Since the last century, I have been explaining to clients that there is more nonsense written on the internet about search engines than any other subject. And in recent years, this has extended to the search facility on the Airbnb website. There is so much ‘advice’ out there that is completely erroneous.

Really, there are no ‘secrets’. Search engines, including the Airbnb search, are really quite simple. They are logical. They are, after all, computer programs.

Some of the pointers that you’ll see on many articles on the internet include:

  • Log in frequently
  • Have professional, watermarked photographs
  • Respond quickly to enquiries
  • Update your calendar often

Are these factors (and others) correct? Well, first let’s look at a few facts.

At time of writing the Airbnb site tells us that there are 3 million listings. That’s a hell of a lot. I’m sure you’ve searched your own area and it may well be that if you’re in a remote area you have little competition, But in popular locations, there are going to be thousands, if not tens of thousands, of listings and you’re all in competition.

The question is, why should the Airbnb search facility show your listing high in the search results?

It’s important to remember that all search engines have one important factor in common – they want to return only relevant results to the searcher. To use a simple example, if I search Google for ‘pizza takeout’ it’s going to show me results in my locality – showing me pizza places in New York or Montreal is no good at all.

Once we have understood this simple concept then it’s easier to see how the Airbnb search works.

Let’s face it, Airbnb doesn’t care about your listing.  Airbnb’s goal is to get potential guests to book. As a company, it doesn’t matter whether a potential guest books with you or with the people down the street. Therefore, the search facility is going to show the listings that best meet the potential guest’s needs.

Of course, most guests will, when searching, add specific dates plus other amenities they are looking for such as a whole apartment, pet-friendly, etc. and if your listing covers those parameters, you’ll be there. Don’t forget that the majority of guests search this way.


When Airbnb has a potential guest on the site, the last worst thing that could happen is that the guest clicks away and goes to another site. Airbnb wants bookings. Are you making it easy for potential guests to book with you?

Until Airbnb came along, travellers were accustomed to finding their desired accommodation online, entering their credit card details and job done – booked. On Airbnb though some hosts make guests jump through hoops and want to have a ‘conversation’ to make sure that the guest is a good fit.

And of course, there’s nothing wrong with that – especially if the accommodation a host offers is in his/her own home. But it does mean that these hosts are not making it easy for the guest to book.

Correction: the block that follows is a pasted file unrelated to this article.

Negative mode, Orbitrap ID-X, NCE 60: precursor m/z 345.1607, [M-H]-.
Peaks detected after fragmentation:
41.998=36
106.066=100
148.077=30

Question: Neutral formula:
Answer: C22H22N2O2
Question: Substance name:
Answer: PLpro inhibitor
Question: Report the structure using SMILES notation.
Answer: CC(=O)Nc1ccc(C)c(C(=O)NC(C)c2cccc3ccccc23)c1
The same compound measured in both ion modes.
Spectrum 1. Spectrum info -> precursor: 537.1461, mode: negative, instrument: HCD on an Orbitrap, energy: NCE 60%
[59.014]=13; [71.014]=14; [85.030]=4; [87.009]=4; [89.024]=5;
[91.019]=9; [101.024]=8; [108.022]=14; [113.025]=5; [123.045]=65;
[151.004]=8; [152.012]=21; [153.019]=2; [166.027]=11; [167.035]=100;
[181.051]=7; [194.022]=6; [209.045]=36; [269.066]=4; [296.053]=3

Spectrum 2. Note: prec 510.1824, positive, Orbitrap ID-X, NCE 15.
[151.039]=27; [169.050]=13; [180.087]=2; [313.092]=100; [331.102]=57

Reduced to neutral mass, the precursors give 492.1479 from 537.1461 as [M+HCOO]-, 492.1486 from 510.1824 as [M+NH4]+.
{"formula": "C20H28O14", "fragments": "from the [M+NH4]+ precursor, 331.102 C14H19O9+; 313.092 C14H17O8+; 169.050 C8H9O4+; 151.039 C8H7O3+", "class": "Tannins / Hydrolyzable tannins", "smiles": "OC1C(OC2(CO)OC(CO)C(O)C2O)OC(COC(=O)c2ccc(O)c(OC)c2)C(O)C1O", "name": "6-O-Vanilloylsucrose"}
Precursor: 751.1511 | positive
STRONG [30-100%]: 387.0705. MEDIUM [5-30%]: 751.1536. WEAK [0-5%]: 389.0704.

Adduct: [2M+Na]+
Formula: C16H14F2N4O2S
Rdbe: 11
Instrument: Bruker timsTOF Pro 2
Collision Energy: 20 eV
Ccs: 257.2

Airbnb also wants guests to feel confident about their hosts. This means that if a host has cancelled bookings (with no extenuating circumstances) they are going to find that their listing slips in the search results as they cannot be ‘trusted’ to keep their commitment to the guest.

The same applies to the host who has often declined guests or who takes too long to respond to enquiries. These too make sense.  Declining a guest is not ‘making it easy’. And as for the latter, the logic is that if the host can’t be bothered to respond quickly to an enquiry about future business, would the guest also have to wait a long time if they contacted the host with an issue during their stay?

Reviews too make an enormous difference. If the potential guest can read many positive reviews of five-star stays, this gives the guests more confidence when they are booking.

Airbnb prefers hosts who have a certain amount of commitment to the site. If a host regularly blocks chunks of days, is this because they are also using other booking websites? I know of one listing that was blocked off for two months and then completely disappeared from searches, even when searching for months in advance of the blocked dates.


Airbnb suggests the following:

  • Use high-quality photographs (not necessarily from an Airbnb photographer) and work towards getting great reviews and five stars
  • Respond quickly to enquiries, do not decline too many requests and do not cancel (unless there are extenuating circumstances)
  • Many hosts hate Instant Book. That is the facility whereby guests can book without all the back-and-forth messages to get the host’s approval. But although hosts like to ‘vet’ guests, there’s no doubt that Instant Book does make it easy for guests.

Just make it easy.





JJ is originally from the UK and has lived in South Florida since 1994. She is the founder and editor of JAQUO Magazine. You can connect with her using the social media icons below.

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